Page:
It is exceedingly difficult to efficiently get a specific idea across any space, even the dinner table. Remarkably, tiny errors in semantics and rhetoric can lead to vast instances of confusion, restatement, and reinterpretation, leaving little time for the essence of many broad statements and inquisitions to be uncovered. When people don’t fully comprehend, and yet, out of dogmatic faith, believe in something unconditionally, they tend to search for easy answers to questions surrounding their beliefs; why ponder the comprehensive, when blind trust in a set of actions will get a perceivably similar end result?

What happens when this mindset passes through a population? The few, highly practicable, minimally invasive ways to engage in a core idea prevail, becoming the calling card of the concept to the public, no matter how ridiculous they may be. An example to this end is recycling, a beautiful concept terribly executed by the well-intentioned masses. To be brief: the US decided to package what trash could, theoretically, be returned to utility as something new, and decided to ship it overseas, hoping that the theory would be put into physical practice. China eventually just gave up on taking our trash, we’ve already declared it trash, almost nothing has visibly changed, yet the face of environmental activism appears to be “reduce, reuse, recycle.” Ironically the figurehead idea in activism towards environmental sustainability is a red herring, a logical fallacy almost as effective as drinking less water to keep the rivers engorged through summer. We must take sustainability figurehead ideas with a grain of skepticism if any effective action to better our climate is taken.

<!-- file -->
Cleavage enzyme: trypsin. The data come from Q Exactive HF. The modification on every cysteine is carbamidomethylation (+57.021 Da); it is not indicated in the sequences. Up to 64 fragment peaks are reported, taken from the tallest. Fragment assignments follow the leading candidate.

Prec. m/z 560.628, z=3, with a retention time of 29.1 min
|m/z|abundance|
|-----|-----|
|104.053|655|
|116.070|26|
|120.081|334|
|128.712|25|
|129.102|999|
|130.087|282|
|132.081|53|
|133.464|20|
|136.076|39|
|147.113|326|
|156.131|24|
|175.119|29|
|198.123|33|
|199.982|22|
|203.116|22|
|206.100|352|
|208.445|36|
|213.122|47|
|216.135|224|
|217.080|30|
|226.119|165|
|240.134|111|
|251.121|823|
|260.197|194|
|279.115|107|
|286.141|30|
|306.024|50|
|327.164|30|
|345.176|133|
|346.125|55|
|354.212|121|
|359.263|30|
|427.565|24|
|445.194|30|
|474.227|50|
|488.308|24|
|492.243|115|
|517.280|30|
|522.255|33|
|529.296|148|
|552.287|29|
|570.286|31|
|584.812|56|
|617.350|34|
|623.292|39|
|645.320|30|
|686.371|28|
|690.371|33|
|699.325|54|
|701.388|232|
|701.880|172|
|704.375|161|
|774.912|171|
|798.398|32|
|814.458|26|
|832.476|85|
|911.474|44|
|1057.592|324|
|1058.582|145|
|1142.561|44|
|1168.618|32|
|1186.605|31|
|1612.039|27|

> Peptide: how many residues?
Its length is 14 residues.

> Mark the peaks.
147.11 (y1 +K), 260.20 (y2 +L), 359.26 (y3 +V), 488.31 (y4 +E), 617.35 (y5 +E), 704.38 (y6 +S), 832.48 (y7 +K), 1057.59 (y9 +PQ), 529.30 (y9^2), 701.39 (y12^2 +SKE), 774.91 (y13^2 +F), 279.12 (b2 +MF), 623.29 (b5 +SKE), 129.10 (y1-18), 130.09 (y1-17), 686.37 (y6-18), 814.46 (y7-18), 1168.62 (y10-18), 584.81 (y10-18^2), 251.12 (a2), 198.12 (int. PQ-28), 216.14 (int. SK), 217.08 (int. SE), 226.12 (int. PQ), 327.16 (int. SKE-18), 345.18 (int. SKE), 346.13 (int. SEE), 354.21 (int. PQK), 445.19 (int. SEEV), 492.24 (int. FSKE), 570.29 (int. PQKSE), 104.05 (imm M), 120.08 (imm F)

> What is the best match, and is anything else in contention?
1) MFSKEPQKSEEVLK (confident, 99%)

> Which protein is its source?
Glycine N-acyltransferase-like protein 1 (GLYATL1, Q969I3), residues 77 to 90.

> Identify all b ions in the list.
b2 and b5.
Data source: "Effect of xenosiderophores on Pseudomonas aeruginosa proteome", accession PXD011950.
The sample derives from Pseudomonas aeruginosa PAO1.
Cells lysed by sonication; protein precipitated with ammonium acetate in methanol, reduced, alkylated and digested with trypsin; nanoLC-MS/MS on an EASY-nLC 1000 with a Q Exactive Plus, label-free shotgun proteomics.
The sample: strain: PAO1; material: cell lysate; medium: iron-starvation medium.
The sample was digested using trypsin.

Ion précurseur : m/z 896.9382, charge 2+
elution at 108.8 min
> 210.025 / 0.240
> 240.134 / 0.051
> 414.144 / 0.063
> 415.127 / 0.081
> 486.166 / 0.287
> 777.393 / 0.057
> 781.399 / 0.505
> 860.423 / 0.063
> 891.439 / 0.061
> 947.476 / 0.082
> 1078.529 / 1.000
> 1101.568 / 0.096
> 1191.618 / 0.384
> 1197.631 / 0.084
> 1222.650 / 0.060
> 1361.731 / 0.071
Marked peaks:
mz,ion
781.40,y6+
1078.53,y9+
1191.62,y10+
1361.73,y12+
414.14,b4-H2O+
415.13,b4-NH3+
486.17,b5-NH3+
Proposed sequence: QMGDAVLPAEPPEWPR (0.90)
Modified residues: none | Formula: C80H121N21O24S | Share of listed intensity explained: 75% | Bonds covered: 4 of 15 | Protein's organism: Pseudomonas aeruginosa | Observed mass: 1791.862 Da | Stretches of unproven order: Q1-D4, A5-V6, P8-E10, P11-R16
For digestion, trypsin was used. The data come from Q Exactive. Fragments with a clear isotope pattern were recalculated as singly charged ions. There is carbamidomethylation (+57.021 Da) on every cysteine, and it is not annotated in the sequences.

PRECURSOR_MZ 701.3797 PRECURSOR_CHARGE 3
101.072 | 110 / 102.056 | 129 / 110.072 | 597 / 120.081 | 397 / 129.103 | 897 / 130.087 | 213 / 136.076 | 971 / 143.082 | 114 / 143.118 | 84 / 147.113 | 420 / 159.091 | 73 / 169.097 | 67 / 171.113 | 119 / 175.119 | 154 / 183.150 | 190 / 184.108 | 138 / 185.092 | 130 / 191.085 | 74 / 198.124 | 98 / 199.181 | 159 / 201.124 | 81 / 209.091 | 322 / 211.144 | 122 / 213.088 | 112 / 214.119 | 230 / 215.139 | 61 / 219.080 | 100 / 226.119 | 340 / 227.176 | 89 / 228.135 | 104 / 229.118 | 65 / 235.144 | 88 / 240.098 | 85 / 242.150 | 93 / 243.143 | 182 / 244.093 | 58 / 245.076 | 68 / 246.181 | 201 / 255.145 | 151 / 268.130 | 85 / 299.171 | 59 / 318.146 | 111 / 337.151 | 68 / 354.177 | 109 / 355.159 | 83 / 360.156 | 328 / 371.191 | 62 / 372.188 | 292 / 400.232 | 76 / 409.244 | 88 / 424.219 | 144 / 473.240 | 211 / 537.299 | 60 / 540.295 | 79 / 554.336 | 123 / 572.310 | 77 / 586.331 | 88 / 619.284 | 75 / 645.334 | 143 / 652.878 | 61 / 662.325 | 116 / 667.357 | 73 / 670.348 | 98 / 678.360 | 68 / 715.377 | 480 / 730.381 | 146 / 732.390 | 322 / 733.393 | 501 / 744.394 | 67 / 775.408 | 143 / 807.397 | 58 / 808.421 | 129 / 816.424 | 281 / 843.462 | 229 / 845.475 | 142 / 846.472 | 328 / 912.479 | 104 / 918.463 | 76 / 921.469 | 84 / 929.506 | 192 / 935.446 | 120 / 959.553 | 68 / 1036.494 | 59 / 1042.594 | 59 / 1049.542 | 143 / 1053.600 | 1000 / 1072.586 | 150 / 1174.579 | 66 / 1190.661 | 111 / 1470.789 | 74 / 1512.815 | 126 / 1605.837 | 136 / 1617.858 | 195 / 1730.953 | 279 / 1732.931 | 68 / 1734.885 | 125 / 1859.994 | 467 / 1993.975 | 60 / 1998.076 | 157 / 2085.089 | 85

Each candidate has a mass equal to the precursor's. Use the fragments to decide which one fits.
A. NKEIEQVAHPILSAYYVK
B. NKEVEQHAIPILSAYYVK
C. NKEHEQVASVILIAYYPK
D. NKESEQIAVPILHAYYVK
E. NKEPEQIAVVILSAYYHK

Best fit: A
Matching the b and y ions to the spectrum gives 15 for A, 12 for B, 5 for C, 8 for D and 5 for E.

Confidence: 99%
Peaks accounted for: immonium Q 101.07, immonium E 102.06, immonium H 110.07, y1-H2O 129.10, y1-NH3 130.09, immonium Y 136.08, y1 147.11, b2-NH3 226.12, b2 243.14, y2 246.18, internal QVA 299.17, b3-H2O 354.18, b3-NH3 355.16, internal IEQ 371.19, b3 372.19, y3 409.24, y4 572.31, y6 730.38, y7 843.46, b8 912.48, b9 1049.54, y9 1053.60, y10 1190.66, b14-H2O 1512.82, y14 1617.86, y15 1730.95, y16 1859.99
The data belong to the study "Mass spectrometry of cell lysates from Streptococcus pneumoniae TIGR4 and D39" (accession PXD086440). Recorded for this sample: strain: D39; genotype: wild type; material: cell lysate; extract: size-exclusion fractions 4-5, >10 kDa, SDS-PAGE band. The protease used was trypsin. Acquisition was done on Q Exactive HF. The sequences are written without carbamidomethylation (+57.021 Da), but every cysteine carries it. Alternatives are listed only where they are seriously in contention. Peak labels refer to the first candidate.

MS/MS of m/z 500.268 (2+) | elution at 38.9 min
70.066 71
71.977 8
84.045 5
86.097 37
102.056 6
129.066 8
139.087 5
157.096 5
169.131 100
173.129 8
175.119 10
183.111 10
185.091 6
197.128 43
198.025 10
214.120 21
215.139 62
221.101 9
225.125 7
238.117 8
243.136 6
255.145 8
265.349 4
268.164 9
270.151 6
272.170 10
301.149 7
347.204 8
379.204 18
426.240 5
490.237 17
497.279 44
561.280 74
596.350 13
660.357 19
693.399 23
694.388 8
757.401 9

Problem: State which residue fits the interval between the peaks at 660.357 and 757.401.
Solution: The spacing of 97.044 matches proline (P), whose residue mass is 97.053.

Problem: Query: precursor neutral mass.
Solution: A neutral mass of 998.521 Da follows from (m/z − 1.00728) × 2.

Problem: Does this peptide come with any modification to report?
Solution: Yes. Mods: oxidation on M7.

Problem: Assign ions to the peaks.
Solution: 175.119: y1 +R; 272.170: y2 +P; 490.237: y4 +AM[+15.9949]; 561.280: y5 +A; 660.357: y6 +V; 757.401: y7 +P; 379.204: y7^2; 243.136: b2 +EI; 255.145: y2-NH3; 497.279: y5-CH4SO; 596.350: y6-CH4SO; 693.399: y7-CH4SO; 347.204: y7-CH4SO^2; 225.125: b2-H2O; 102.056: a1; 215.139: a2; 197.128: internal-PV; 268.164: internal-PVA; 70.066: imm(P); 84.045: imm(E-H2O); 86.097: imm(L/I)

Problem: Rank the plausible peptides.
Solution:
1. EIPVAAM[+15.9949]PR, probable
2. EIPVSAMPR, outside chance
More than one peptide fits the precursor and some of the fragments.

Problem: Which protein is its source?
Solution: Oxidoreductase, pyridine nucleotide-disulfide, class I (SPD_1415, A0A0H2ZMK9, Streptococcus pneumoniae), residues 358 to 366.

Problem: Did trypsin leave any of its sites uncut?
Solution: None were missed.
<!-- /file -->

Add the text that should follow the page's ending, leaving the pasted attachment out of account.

Δ